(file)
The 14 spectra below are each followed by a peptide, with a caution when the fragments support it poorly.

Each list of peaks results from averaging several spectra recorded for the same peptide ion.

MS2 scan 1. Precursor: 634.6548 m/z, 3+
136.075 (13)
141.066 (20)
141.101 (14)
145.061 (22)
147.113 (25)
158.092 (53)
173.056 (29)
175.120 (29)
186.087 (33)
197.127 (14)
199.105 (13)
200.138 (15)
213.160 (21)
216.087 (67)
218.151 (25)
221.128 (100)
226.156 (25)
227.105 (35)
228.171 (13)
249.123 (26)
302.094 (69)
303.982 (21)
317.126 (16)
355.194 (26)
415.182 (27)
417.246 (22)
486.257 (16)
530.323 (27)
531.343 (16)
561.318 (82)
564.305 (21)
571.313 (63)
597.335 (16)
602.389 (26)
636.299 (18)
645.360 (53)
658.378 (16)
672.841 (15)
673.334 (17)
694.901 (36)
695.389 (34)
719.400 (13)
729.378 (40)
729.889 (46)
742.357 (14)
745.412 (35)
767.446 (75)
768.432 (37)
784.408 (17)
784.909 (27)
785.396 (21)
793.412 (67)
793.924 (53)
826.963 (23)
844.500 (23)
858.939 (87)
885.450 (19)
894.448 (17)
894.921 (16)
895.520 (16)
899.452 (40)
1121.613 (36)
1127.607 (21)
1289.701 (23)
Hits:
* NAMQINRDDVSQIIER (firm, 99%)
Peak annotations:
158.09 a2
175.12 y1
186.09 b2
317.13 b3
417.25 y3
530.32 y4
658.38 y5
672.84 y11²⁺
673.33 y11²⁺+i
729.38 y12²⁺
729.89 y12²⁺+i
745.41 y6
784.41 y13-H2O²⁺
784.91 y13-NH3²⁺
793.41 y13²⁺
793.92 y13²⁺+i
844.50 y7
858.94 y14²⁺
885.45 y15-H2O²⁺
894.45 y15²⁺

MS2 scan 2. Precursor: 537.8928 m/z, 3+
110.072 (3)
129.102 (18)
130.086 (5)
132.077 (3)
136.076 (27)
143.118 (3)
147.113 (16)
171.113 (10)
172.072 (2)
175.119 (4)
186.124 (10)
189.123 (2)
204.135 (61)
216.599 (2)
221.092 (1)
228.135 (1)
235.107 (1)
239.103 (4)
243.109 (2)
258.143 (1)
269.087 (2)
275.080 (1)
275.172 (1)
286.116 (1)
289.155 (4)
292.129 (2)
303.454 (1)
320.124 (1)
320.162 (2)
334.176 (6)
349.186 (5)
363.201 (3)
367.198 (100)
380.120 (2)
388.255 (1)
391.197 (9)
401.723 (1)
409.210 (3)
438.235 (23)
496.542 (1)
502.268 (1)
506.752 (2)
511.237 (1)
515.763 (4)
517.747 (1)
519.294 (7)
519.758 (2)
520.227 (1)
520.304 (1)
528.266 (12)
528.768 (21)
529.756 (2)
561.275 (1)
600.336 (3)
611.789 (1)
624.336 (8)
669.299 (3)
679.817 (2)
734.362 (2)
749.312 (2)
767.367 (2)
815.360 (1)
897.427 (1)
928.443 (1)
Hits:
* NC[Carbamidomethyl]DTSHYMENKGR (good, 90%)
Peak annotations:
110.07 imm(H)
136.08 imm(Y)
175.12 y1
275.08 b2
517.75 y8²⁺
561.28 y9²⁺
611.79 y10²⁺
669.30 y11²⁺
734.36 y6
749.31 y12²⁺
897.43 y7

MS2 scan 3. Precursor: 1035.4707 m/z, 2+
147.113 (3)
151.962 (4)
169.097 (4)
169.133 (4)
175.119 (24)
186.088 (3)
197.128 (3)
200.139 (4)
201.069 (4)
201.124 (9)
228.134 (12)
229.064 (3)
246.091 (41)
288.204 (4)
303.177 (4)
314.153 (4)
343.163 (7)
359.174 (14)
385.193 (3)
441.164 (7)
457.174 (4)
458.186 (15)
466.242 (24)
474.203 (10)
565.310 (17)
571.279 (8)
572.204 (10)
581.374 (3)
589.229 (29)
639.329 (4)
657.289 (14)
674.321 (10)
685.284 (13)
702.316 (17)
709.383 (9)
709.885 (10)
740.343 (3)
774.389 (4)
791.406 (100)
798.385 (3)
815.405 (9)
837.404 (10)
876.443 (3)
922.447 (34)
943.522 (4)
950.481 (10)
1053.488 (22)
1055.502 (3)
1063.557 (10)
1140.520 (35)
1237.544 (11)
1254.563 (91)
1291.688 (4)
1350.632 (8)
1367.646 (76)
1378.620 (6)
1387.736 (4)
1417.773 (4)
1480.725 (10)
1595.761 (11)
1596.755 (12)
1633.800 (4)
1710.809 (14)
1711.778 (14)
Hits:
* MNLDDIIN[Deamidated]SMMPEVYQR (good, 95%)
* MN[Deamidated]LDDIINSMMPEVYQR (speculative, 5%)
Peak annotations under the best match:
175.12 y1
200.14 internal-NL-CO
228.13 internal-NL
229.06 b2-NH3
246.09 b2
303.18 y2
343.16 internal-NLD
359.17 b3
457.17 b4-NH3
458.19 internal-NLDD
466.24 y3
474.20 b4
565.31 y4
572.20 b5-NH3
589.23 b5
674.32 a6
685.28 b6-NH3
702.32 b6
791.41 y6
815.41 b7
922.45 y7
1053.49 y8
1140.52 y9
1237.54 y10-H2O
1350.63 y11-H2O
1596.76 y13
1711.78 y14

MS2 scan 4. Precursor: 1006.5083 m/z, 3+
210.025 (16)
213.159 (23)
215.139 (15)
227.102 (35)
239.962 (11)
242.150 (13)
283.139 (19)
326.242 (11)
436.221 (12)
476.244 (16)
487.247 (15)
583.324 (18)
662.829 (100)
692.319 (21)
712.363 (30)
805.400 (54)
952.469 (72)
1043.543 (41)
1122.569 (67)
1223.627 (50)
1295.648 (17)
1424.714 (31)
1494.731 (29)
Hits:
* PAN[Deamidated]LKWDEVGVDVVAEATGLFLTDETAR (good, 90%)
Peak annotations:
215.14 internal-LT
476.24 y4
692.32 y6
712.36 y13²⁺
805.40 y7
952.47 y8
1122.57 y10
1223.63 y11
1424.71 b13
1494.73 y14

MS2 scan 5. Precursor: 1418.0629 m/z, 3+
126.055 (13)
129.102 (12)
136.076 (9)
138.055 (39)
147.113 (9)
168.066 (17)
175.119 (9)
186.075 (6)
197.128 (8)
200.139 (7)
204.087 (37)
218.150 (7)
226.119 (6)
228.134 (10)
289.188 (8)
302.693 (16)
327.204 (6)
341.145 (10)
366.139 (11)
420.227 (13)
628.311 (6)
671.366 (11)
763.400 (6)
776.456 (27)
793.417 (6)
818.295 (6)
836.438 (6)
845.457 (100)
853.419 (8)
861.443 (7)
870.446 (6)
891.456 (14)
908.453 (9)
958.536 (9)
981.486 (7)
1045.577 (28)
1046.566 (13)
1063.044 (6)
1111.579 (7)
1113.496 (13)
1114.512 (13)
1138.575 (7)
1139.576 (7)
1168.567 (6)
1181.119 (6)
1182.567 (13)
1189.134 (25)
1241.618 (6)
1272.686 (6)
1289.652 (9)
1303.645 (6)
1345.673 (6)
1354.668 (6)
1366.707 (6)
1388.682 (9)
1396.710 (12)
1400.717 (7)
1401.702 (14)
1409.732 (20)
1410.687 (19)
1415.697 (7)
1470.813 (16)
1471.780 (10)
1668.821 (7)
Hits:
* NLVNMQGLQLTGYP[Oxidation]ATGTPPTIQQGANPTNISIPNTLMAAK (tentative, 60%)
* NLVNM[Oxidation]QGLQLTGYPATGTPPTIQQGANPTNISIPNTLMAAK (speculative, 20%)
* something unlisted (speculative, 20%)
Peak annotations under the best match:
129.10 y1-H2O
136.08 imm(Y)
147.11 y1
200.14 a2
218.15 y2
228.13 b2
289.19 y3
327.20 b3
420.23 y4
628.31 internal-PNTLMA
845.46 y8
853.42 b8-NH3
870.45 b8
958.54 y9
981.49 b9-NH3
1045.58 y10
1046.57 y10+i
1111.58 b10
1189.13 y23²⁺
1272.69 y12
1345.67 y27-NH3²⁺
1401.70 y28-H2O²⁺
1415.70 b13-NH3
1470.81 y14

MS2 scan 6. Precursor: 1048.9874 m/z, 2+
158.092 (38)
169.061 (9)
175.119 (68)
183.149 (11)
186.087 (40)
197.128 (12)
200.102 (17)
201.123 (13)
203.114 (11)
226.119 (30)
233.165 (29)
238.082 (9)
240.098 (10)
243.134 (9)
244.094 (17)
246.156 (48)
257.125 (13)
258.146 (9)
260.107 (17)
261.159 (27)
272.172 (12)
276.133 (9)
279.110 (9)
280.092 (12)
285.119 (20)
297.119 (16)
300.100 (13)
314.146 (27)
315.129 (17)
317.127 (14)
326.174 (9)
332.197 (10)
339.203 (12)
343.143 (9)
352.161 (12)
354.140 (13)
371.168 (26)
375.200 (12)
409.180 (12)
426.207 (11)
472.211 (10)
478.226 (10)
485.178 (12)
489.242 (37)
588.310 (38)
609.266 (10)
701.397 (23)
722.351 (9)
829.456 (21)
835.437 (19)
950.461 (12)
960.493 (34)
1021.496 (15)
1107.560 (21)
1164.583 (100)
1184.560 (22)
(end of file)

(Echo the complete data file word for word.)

The 14 spectra below are each followed by a peptide, with a caution when the fragments support it poorly.

Each list of peaks results from averaging several spectra recorded for the same peptide ion.

MS2 scan 1. Precursor: 634.6548 m/z, 3+
136.075 (13)
141.066 (20)
141.101 (14)
145.061 (22)
147.113 (25)
158.092 (53)
173.056 (29)
175.120 (29)
186.087 (33)
197.127 (14)
199.105 (13)
200.138 (15)
213.160 (21)
216.087 (67)
218.151 (25)
221.128 (100)
226.156 (25)
227.105 (35)
228.171 (13)
249.123 (26)
302.094 (69)
303.982 (21)
317.126 (16)
355.194 (26)
415.182 (27)
417.246 (22)
486.257 (16)
530.323 (27)
531.343 (16)
561.318 (82)
564.305 (21)
571.313 (63)
597.335 (16)
602.389 (26)
636.299 (18)
645.360 (53)
658.378 (16)
672.841 (15)
673.334 (17)
694.901 (36)
695.389 (34)
719.400 (13)
729.378 (40)
729.889 (46)
742.357 (14)
745.412 (35)
767.446 (75)
768.432 (37)
784.408 (17)
784.909 (27)
785.396 (21)
793.412 (67)
793.924 (53)
826.963 (23)
844.500 (23)
858.939 (87)
885.450 (19)
894.448 (17)
894.921 (16)
895.520 (16)
899.452 (40)
1121.613 (36)
1127.607 (21)
1289.701 (23)
Hits:
* NAMQINRDDVSQIIER (firm, 99%)
Peak annotations:
158.09 a2
175.12 y1
186.09 b2
317.13 b3
417.25 y3
530.32 y4
658.38 y5
672.84 y11²⁺
673.33 y11²⁺+i
729.38 y12²⁺
729.89 y12²⁺+i
745.41 y6
784.41 y13-H2O²⁺
784.91 y13-NH3²⁺
793.41 y13²⁺
793.92 y13²⁺+i
844.50 y7
858.94 y14²⁺
885.45 y15-H2O²⁺
894.45 y15²⁺

MS2 scan 2. Precursor: 537.8928 m/z, 3+
110.072 (3)
129.102 (18)
130.086 (5)
132.077 (3)
136.076 (27)
143.118 (3)
147.113 (16)
171.113 (10)
172.072 (2)
175.119 (4)
186.124 (10)
189.123 (2)
204.135 (61)
216.599 (2)
221.092 (1)
228.135 (1)
235.107 (1)
239.103 (4)
243.109 (2)
258.143 (1)
269.087 (2)
275.080 (1)
275.172 (1)
286.116 (1)
289.155 (4)
292.129 (2)
303.454 (1)
320.124 (1)
320.162 (2)
334.176 (6)
349.186 (5)
363.201 (3)
367.198 (100)
380.120 (2)
388.255 (1)
391.197 (9)
401.723 (1)
409.210 (3)
438.235 (23)
496.542 (1)
502.268 (1)
506.752 (2)
511.237 (1)
515.763 (4)
517.747 (1)
519.294 (7)
519.758 (2)
520.227 (1)
520.304 (1)
528.266 (12)
528.768 (21)
529.756 (2)
561.275 (1)
600.336 (3)
611.789 (1)
624.336 (8)
669.299 (3)
679.817 (2)
734.362 (2)
749.312 (2)
767.367 (2)
815.360 (1)
897.427 (1)
928.443 (1)
Hits:
* NC[Carbamidomethyl]DTSHYMENKGR (good, 90%)
Peak annotations:
110.07 imm(H)
136.08 imm(Y)
175.12 y1
275.08 b2
517.75 y8²⁺
561.28 y9²⁺
611.79 y10²⁺
669.30 y11²⁺
734.36 y6
749.31 y12²⁺
897.43 y7

MS2 scan 3. Precursor: 1035.4707 m/z, 2+
147.113 (3)
151.962 (4)
169.097 (4)
169.133 (4)
175.119 (24)
186.088 (3)
197.128 (3)
200.139 (4)
201.069 (4)
201.124 (9)
228.134 (12)
229.064 (3)
246.091 (41)
288.204 (4)
303.177 (4)
314.153 (4)
343.163 (7)
359.174 (14)
385.193 (3)
441.164 (7)
457.174 (4)
458.186 (15)
466.242 (24)
474.203 (10)
565.310 (17)
571.279 (8)
572.204 (10)
581.374 (3)
589.229 (29)
639.329 (4)
657.289 (14)
674.321 (10)
685.284 (13)
702.316 (17)
709.383 (9)
709.885 (10)
740.343 (3)
774.389 (4)
791.406 (100)
798.385 (3)
815.405 (9)
837.404 (10)
876.443 (3)
922.447 (34)
943.522 (4)
950.481 (10)
1053.488 (22)
1055.502 (3)
1063.557 (10)
1140.520 (35)
1237.544 (11)
1254.563 (91)
1291.688 (4)
1350.632 (8)
1367.646 (76)
1378.620 (6)
1387.736 (4)
1417.773 (4)
1480.725 (10)
1595.761 (11)
1596.755 (12)
1633.800 (4)
1710.809 (14)
1711.778 (14)
Hits:
* MNLDDIIN[Deamidated]SMMPEVYQR (good, 95%)
* MN[Deamidated]LDDIINSMMPEVYQR (speculative, 5%)
Peak annotations under the best match:
175.12 y1
200.14 internal-NL-CO
228.13 internal-NL
229.06 b2-NH3
246.09 b2
303.18 y2
343.16 internal-NLD
359.17 b3
457.17 b4-NH3
458.19 internal-NLDD
466.24 y3
474.20 b4
565.31 y4
572.20 b5-NH3
589.23 b5
674.32 a6
685.28 b6-NH3
702.32 b6
791.41 y6
815.41 b7
922.45 y7
1053.49 y8
1140.52 y9
1237.54 y10-H2O
1350.63 y11-H2O
1596.76 y13
1711.78 y14

MS2 scan 4. Precursor: 1006.5083 m/z, 3+
210.025 (16)
213.159 (23)
215.139 (15)
227.102 (35)
239.962 (11)
242.150 (13)
283.139 (19)
326.242 (11)
436.221 (12)
476.244 (16)
487.247 (15)
583.324 (18)
662.829 (100)
692.319 (21)
712.363 (30)
805.400 (54)
952.469 (72)
1043.543 (41)
1122.569 (67)
1223.627 (50)
1295.648 (17)
1424.714 (31)
1494.731 (29)
Hits:
* PAN[Deamidated]LKWDEVGVDVVAEATGLFLTDETAR (good, 90%)
Peak annotations:
215.14 internal-LT
476.24 y4
692.32 y6
712.36 y13²⁺
805.40 y7
952.47 y8
1122.57 y10
1223.63 y11
1424.71 b13
1494.73 y14

MS2 scan 5. Precursor: 1418.0629 m/z, 3+
126.055 (13)
129.102 (12)
136.076 (9)
138.055 (39)
147.113 (9)
168.066 (17)
175.119 (9)
186.075 (6)
197.128 (8)
200.139 (7)
204.087 (37)
218.150 (7)
226.119 (6)
228.134 (10)
289.188 (8)
302.693 (16)
327.204 (6)
341.145 (10)
366.139 (11)
420.227 (13)
628.311 (6)
671.366 (11)
763.400 (6)
776.456 (27)
793.417 (6)
818.295 (6)
836.438 (6)
845.457 (100)
853.419 (8)
861.443 (7)
870.446 (6)
891.456 (14)
908.453 (9)
958.536 (9)
981.486 (7)
1045.577 (28)
1046.566 (13)
1063.044 (6)
1111.579 (7)
1113.496 (13)
1114.512 (13)
1138.575 (7)
1139.576 (7)
1168.567 (6)
1181.119 (6)
1182.567 (13)
1189.134 (25)
1241.618 (6)
1272.686 (6)
1289.652 (9)
1303.645 (6)
1345.673 (6)
1354.668 (6)
1366.707 (6)
1388.682 (9)
1396.710 (12)
1400.717 (7)
1401.702 (14)
1409.732 (20)
1410.687 (19)
1415.697 (7)
1470.813 (16)
1471.780 (10)
1668.821 (7)
Hits:
* NLVNMQGLQLTGYP[Oxidation]ATGTPPTIQQGANPTNISIPNTLMAAK (tentative, 60%)
* NLVNM[Oxidation]QGLQLTGYPATGTPPTIQQGANPTNISIPNTLMAAK (speculative, 20%)
* something unlisted (speculative, 20%)
Peak annotations under the best match:
129.10 y1-H2O
136.08 imm(Y)
147.11 y1
200.14 a2
218.15 y2
228.13 b2
289.19 y3
327.20 b3
420.23 y4
628.31 internal-PNTLMA
845.46 y8
853.42 b8-NH3
870.45 b8
958.54 y9
981.49 b9-NH3
1045.58 y10
1046.57 y10+i
1111.58 b10
1189.13 y23²⁺
1272.69 y12
1345.67 y27-NH3²⁺
1401.70 y28-H2O²⁺
1415.70 b13-NH3
1470.81 y14

MS2 scan 6. Precursor: 1048.9874 m/z, 2+
158.092 (38)
169.061 (9)
175.119 (68)
183.149 (11)
186.087 (40)
197.128 (12)
200.102 (17)
201.123 (13)
203.114 (11)
226.119 (30)
233.165 (29)
238.082 (9)
240.098 (10)
243.134 (9)
244.094 (17)
246.156 (48)
257.125 (13)
258.146 (9)
260.107 (17)
261.159 (27)
272.172 (12)
276.133 (9)
279.110 (9)
280.092 (12)
285.119 (20)
297.119 (16)
300.100 (13)
314.146 (27)
315.129 (17)
317.127 (14)
326.174 (9)
332.197 (10)
339.203 (12)
343.143 (9)
352.161 (12)
354.140 (13)
371.168 (26)
375.200 (12)
409.180 (12)
426.207 (11)
472.211 (10)
478.226 (10)
485.178 (12)
489.242 (37)
588.310 (38)
609.266 (10)
701.397 (23)
722.351 (9)
829.456 (21)
835.437 (19)
950.461 (12)
960.493 (34)
1021.496 (15)
1107.560 (21)
1164.583 (100)
1184.560 (22)